It is now 24 hours later....I followed my 'regular' vegan diet for most of today, but still spent most of the day hungry. It was like my body was just stuck in this fear of starvation and was telling me, hey, stupid, you aren't giving me what I need!  I had a nice sweet potato with black beans, corn and brown rice with some salsa and avocado for lunch and that finally did the trick for me.  I'm finally not dizzy, feeling more 'normal' and settled.  (Also, now only 4 pounds off my original weight loss numbers....having lost three pounds the first two days).

I did learn a lot from this foray into high raw vegan, and I do think that the fat levels in my diet have been too high...too many raw cashews slipping in, too much coconut milk.  I'm continuing to use the myfitnesspal app to track my can be customized for any program being followed and has been useful to see some other nutrients I've been concerned about.  I wish it had even greater detail, but there are some nice features on it, including the ability to just scan the UPC code of an item and to pull up the nutritional info from that.

I actually think the 80/10/10 numbers may be about right (or maybe 70/15/15 or thereabouts), but HOW that 80 is gotten is vital, for me, anyway.  I can't get that all in raw fruit/veggies, but could split that 80 about 50/50 probably between simple and complex carbs.  I'm going to play with it a bit and find the right ratios for me and see how my energy and general wellness goes.

More power to anyone who wants to follow this program and who is able to and there APPEAR to be great successes out there.  I think, with any program, we do need to listen to our bodies as we go along and be willing to change and tweak as feels right to us.  I think too, that yes, maybe we, as a people, did eat raw 10,000 years ago prior to modern agriculture, fire and so forth and maybe genetically we haven't changed that much in that time, but there is a food efficiency to a complex carb and there is a place for cooking our food.  While much remains the same, we are NOT the same humans we were 10 centuries ago, either, in many ways.

There is a practical side of this program too; I simply cannot (or am not willing to) spend about 4 hours or more a day in the physical act of eating, (and, a resultant vastly increased time in the bathroom!), and just getting this amount of food down is quite the challenge.  I would say the jump from vegan to high raw vegan is as far, or farther, than the jump from the standard western diet is to whole foods plant based (vegan).  It is very difficult, or at least I found it to be.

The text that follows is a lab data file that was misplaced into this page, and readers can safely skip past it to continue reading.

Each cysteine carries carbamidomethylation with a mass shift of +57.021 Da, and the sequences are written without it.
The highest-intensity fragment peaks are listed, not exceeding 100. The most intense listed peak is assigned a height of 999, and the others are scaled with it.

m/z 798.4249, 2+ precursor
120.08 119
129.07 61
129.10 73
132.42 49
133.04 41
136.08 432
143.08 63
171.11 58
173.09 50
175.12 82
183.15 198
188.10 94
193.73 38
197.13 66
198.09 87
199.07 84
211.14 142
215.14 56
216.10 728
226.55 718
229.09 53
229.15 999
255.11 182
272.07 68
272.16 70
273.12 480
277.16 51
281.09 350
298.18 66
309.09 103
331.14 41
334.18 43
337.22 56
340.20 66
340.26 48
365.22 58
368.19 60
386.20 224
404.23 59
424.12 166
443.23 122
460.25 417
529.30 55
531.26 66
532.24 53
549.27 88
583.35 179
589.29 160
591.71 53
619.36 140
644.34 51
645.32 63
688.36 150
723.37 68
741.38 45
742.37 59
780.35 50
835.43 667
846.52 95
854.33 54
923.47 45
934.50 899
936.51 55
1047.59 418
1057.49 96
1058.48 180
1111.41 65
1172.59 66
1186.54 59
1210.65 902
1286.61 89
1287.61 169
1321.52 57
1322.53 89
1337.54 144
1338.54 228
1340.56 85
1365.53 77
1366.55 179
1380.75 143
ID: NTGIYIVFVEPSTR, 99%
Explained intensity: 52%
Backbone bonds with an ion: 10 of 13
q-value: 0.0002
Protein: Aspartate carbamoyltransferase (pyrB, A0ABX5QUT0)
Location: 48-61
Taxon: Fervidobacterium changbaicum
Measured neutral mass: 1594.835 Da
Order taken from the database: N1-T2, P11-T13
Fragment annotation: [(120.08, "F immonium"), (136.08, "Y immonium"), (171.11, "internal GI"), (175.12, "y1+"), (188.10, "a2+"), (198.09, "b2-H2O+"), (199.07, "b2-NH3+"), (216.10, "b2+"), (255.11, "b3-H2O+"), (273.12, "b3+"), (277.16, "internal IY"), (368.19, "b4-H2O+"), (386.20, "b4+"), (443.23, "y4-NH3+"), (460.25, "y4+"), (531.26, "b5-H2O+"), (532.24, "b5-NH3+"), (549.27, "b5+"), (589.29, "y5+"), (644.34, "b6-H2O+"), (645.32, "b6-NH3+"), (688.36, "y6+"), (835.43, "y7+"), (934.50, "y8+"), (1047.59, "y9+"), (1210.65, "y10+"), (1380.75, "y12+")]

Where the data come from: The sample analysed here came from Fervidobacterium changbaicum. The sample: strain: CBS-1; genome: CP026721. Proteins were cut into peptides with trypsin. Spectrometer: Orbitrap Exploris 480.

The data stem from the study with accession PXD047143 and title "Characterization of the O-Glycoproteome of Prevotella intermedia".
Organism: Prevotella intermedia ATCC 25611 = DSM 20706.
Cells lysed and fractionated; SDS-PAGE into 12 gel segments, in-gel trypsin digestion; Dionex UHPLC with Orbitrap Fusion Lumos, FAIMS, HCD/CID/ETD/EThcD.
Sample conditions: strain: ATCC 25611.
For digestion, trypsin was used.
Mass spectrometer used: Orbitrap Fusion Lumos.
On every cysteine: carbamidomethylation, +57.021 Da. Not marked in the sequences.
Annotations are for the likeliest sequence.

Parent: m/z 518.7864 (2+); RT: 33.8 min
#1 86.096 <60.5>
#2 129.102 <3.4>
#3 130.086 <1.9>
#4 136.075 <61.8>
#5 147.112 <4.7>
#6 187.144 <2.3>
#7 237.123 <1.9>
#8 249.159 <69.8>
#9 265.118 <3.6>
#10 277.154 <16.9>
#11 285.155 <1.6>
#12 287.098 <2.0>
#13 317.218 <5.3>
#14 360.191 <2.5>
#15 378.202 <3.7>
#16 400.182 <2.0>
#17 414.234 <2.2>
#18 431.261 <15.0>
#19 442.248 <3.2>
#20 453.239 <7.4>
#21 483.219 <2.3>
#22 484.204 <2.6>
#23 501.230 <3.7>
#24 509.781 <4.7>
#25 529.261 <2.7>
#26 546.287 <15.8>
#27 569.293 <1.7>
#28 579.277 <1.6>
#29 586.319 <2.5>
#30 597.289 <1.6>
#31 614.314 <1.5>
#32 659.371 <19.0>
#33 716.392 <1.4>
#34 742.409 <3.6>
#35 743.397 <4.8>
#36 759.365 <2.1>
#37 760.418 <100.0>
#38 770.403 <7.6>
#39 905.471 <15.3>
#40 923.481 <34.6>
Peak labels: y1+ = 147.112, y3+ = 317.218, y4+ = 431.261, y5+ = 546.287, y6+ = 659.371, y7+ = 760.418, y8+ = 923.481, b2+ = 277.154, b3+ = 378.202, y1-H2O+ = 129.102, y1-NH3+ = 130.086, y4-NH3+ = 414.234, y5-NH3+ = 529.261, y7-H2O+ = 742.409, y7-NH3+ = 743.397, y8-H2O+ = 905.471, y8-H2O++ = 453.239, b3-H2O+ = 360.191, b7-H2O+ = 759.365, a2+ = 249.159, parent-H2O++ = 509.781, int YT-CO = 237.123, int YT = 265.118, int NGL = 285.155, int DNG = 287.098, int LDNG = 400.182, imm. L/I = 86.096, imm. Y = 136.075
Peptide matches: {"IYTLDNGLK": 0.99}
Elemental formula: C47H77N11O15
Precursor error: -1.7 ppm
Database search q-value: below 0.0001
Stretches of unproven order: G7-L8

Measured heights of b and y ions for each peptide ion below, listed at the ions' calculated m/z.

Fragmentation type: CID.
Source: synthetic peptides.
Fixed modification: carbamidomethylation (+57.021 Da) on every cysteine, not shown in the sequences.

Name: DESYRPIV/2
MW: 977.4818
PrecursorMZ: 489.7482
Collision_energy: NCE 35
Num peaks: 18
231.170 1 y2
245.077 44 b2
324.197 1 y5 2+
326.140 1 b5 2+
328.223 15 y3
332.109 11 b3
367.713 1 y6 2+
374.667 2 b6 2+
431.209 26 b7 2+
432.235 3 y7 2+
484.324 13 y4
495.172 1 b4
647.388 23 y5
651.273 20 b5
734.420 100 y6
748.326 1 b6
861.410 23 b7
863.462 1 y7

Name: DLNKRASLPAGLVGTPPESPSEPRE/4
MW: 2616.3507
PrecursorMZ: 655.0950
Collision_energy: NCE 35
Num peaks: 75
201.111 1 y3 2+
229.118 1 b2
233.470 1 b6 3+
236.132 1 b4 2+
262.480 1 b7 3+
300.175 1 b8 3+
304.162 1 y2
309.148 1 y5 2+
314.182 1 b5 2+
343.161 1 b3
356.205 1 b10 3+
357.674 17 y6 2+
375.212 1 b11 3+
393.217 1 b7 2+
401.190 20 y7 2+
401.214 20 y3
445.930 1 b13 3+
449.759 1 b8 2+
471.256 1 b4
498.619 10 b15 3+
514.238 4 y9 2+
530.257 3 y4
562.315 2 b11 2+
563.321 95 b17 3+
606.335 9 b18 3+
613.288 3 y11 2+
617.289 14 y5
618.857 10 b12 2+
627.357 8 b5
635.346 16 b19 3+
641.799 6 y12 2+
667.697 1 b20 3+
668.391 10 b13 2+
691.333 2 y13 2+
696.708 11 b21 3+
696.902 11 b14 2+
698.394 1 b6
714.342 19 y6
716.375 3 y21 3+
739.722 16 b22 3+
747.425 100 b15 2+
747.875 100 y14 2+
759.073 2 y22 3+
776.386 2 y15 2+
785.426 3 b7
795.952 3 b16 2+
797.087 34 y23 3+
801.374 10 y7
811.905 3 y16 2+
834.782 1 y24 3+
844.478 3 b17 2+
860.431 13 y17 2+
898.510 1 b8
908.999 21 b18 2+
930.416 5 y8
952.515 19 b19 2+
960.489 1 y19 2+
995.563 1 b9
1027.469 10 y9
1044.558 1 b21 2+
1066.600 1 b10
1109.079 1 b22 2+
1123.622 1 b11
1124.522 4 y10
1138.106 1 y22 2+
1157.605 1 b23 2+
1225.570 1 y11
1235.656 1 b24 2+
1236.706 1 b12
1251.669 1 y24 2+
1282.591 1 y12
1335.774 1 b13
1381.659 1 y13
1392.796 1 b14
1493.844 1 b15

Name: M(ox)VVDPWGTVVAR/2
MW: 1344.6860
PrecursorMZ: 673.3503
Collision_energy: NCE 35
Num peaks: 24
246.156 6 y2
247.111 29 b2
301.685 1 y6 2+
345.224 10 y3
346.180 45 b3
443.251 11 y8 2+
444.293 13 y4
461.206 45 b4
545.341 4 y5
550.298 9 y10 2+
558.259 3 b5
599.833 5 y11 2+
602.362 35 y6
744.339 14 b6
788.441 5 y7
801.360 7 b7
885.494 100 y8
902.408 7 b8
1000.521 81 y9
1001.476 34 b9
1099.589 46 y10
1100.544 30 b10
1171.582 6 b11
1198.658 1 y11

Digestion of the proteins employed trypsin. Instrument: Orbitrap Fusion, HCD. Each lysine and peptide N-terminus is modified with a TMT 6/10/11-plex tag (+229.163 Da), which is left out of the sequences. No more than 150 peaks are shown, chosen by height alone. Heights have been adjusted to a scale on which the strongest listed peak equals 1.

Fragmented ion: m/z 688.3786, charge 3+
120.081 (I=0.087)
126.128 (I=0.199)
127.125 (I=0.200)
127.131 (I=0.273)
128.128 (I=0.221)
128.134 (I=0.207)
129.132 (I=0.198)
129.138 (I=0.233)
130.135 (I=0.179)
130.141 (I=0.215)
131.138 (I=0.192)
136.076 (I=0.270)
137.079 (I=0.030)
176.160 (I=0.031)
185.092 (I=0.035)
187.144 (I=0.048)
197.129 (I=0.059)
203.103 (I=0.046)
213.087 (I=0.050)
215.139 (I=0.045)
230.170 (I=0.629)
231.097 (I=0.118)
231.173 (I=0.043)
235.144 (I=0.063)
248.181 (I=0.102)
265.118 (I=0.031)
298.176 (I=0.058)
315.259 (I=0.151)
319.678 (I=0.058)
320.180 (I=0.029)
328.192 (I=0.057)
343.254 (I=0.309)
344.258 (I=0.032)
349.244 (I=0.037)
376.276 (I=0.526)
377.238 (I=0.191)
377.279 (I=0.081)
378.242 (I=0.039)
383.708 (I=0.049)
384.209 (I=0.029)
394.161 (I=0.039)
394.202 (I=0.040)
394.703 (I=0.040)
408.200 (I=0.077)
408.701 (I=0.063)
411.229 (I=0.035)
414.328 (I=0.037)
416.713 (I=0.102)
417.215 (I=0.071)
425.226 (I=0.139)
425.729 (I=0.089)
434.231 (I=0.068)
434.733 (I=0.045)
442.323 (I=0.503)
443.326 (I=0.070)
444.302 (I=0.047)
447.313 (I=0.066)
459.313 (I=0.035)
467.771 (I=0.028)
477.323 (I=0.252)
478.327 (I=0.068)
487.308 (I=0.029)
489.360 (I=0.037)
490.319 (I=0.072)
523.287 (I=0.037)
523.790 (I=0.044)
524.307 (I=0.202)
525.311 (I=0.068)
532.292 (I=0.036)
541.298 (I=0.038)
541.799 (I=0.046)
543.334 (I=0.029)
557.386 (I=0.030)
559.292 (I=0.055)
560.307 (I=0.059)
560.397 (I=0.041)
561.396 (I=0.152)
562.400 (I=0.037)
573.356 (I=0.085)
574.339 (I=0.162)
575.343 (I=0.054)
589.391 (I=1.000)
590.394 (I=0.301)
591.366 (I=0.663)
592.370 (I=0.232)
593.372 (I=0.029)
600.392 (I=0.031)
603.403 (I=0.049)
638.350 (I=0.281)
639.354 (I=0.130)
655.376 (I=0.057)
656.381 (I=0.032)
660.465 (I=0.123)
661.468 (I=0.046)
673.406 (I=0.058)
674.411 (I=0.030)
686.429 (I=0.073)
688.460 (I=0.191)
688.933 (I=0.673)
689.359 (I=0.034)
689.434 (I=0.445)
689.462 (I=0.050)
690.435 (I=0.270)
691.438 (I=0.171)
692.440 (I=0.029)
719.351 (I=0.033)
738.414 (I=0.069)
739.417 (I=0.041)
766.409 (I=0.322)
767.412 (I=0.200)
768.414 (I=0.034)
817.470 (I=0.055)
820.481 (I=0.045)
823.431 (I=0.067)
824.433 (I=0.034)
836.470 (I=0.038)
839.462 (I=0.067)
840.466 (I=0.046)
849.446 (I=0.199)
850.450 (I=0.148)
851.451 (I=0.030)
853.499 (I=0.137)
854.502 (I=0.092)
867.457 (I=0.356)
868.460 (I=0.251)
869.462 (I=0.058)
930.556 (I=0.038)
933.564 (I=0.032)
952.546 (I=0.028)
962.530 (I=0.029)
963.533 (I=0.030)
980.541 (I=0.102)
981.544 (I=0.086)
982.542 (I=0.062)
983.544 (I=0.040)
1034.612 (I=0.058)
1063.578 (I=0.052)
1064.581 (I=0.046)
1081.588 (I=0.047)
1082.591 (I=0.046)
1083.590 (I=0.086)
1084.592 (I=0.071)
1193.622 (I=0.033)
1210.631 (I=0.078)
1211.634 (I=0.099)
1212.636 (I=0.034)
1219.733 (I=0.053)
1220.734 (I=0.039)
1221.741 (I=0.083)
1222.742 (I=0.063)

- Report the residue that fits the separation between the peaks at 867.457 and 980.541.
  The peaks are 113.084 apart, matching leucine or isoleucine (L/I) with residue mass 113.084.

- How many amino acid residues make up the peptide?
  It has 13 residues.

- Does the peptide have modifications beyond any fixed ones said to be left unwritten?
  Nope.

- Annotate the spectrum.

Sue, getting back to basics, in Ohio

Sunday, March 16, 2014

Stuffed Mushrooms

I had some mushrooms threatening to become science experiments in the frig (one of the side-effects of shopping at Costco and buying in larger volumes; I've been running into 'extras' more and more and have been challenging myself to find different uses for the excess).

My husband loves, loves, loves mushrooms, whereas I can barely choke them down and do so only because (1) Dr. Joel Fuhrman says they are good for me (and helpful in the prevention of breast cancer) and (2) Dr. Caldwell Esselstyn has a great mushroom gravy recipe in his book "Prevent and Reverse Heart Disease".  {If you don't own Dr. Fuhrman's Eat to Live and Dr. Esselstyn's book, I highly recommend both}.

It's been a stressful winter season and I thought it would be nice to see if I could make something yummy for darling husband, who does so very much for me.

Stuffed Mushrooms:

12-15 mushrooms (I like Bellas)
1 large clove of garlic (minced)
1-2 cups of fresh spinach
1/2-1 t red pepper flakes
1/2 C ground raw cashews
dash of tamari (optional)
additional seasonings as desired

I pulled out the stems of the mushrooms and trimmed the dry bottoms off of those, setting the caps aside.  I rough-chopped the stems and put them in a frying pan with a little bit of water (I'll probably add a dash of tamari to this when I repeat).  I minced a large clove of garlic (I buy good garlic from our farm market and still had one good head left of a purple stripe long hard neck garlic....yummy), so tossed that in with the stems lightly sauteeing.  The aroma was wonderful.  After the garlic was just getting soft, I added chopped spinach, about 1 -2 cups and quickly wilted that, stirring continually.  I transferred this mixture to a bowl and added WAY too much red pepper flakes; husband likes hot food, so more is better, right?  Hmmm, maybe not, although he did say the left-overs 'calmed-down' after being in the frig overnight.  I'll do about 1/2 teaspoon next time.  Add ground up raw cashews and stir well.  Scoop into mushroom caps.